Änderungsschneidereien – Tailors which adjust your clothes for you, in other words. These quite literally are everywhere, peppered along every single street, and it is beyond me to imagine that any single one of them earns more than a couple of euros a week. Who gets their clothes adjusted? Outside of 1920’s businessmen who need their suit taken out a little for an interview they have with an insurance firm in a week’s time (and besides, Maude said she wants him to wear that suit for when the Harringdales come by for dinner next week and it won’t do while it’s so tight around the posterior)? Often therefore these undertakings combine with something else to make it all worthwhile and make sense; you get Änderungsschneidereien which are also kebap shops, cobblers (and who uses cobblers anymore too, while we’re at it), florists, sexy shops…again, it’s a mystery.


Crazy Asian Everything Shops – Always run by the same people who run the ‘Asia Snack’ restaurants. These shops do honestly sell everything, in a kind of frantic colourful billowing explosion of sheer stuff – the one around the corner sells wheeled shopping bags, kitchen supplies, stationary, novelty toilet seats, bongs and smoking paraphernalia, children’s party accessories, rugs, snacks and drinks, flashing shop signs, underwear, bamboo house slippers  and jeggings. None of those are made up, nor does that make an exhaustive list of what one can buy in this shop. These places are also everywhere and all sell an equally startling array of bizarre and unrelated items; whenever I enter one I expect all the things in the shop to suddenly levitate and begin spiralling around me while the man at the till spookily exclaims “You’re travelling through tiiiiiiiiiiiimme….”. Nonetheless these shops are actually surprisingly useful because everything is dirt cheap and occasionally you’ll stumble on a real wildcard and find something truly excellent. Like bamboo house slippers.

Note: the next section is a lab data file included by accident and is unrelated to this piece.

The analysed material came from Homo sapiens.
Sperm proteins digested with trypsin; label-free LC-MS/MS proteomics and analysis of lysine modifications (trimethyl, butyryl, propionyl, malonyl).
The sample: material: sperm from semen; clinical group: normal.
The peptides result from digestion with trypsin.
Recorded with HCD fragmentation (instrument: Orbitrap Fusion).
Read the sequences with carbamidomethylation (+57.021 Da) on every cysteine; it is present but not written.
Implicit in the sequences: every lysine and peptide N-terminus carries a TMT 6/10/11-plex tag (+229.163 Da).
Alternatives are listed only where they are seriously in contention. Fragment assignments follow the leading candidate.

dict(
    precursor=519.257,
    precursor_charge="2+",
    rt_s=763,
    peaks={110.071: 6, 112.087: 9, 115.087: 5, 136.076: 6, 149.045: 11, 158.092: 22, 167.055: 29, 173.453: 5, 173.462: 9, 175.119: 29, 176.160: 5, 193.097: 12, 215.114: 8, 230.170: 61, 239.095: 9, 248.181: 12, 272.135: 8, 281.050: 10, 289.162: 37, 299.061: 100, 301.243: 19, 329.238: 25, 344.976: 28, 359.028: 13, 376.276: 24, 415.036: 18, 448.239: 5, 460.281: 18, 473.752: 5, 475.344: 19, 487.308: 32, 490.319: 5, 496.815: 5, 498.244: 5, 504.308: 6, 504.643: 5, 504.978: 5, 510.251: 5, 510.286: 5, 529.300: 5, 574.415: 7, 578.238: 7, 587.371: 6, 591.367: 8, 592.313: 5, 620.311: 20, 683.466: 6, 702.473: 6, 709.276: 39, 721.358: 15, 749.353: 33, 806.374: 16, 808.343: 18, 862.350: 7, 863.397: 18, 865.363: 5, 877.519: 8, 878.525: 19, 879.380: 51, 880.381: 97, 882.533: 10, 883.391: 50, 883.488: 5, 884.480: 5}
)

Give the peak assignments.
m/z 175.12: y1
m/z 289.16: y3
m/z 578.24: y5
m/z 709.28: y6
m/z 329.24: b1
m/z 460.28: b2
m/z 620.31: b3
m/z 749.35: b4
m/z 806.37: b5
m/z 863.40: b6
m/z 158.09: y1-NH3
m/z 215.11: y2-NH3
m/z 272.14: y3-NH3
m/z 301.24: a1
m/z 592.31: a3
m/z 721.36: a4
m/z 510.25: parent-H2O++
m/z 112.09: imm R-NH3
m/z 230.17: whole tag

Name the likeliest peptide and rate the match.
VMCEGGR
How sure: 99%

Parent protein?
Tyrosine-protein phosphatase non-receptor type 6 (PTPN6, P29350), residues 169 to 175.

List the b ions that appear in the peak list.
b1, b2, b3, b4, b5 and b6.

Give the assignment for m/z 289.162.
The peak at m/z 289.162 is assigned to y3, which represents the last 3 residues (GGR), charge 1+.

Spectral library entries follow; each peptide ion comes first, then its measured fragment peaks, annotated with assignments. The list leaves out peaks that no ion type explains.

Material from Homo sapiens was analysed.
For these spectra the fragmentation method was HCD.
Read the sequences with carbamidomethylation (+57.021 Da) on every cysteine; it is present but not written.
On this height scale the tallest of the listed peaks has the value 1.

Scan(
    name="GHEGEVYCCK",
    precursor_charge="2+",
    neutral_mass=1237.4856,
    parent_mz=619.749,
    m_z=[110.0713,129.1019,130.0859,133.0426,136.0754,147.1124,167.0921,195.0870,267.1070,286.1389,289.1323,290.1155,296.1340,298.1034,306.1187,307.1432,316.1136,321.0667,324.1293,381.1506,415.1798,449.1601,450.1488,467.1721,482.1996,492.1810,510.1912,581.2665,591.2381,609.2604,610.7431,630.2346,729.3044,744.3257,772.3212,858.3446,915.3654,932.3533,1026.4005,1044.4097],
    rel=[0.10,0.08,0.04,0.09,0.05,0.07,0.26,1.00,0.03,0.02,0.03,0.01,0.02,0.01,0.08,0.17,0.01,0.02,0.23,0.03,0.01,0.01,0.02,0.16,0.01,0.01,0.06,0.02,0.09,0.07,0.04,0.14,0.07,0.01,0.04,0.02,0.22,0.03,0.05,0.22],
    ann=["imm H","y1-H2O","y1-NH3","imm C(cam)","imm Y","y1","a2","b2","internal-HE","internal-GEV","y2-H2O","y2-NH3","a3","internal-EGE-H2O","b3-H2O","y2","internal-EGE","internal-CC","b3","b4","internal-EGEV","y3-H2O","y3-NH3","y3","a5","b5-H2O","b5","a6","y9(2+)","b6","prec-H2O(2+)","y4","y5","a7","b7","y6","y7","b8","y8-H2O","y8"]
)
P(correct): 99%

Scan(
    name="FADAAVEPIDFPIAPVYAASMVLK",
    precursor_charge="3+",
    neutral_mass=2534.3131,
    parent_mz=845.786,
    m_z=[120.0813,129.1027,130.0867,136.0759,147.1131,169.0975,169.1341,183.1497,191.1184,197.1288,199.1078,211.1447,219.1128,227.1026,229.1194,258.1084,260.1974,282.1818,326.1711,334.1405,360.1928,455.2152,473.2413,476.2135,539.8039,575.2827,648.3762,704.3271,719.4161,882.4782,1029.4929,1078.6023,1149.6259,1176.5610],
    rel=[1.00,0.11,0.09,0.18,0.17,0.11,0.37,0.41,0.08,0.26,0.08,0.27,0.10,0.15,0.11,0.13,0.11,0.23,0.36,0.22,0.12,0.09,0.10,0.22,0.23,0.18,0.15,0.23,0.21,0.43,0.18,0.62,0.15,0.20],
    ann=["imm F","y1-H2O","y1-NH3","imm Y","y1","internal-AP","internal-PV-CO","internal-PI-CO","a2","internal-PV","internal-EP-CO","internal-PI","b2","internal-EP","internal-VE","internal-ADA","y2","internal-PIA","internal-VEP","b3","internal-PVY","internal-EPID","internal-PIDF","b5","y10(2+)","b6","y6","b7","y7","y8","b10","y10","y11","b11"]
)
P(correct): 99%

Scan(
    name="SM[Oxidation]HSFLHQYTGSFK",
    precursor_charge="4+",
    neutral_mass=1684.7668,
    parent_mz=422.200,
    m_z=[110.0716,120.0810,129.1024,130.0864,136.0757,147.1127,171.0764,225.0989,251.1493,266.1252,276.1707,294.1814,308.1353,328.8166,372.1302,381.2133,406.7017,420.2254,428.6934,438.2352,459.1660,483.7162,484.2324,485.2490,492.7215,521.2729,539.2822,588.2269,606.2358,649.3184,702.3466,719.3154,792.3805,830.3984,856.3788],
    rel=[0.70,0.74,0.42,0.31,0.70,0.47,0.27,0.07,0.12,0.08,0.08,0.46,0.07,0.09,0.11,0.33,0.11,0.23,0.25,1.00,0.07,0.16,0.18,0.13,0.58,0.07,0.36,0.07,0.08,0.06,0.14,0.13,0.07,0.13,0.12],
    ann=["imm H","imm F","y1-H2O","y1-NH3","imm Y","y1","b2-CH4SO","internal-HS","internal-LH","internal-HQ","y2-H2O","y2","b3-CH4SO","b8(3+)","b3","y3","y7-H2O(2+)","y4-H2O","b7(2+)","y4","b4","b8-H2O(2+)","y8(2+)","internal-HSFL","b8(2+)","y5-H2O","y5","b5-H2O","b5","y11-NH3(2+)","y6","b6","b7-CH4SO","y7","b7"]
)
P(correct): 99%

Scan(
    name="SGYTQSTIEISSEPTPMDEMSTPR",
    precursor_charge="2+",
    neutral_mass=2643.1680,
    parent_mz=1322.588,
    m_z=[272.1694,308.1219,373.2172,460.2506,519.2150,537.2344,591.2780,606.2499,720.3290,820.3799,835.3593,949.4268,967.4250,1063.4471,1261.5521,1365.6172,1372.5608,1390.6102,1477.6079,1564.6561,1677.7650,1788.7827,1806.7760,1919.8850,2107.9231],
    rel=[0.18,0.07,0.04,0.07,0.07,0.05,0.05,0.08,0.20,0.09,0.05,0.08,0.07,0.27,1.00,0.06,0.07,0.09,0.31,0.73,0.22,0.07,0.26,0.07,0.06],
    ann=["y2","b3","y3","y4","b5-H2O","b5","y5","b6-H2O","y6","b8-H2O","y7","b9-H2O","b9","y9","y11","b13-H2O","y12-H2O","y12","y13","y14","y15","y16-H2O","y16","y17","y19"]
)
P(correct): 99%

Trödel-shops – Anyone who has ever been to Berlin knows that this place is obsessed with Trödel, the kind of junk found in flea markets and bins the world over. ‘White Elephant’, I suppose we would call it. The shops are much like the flea markets in that they all have the expected selection of giant old beer mugs and antique coffee grinders but are slightly cheaper because they aren’t so much of a hipster hang-out as the flea-markets and because they accept the fact that they are simply ‘junk shops’ there is absolutely no attention to interior design, which makes them resemble the back room of Bernard’s shop in Black Books. Also, the people who run them are equally junk-y most of the time; the woman who is in charge of my favourite Trödelladen has poufed peroxide hair, wears fuscia pink leggings and platform stilettos that make her look like an extra from Priscilla Queen of the Desert.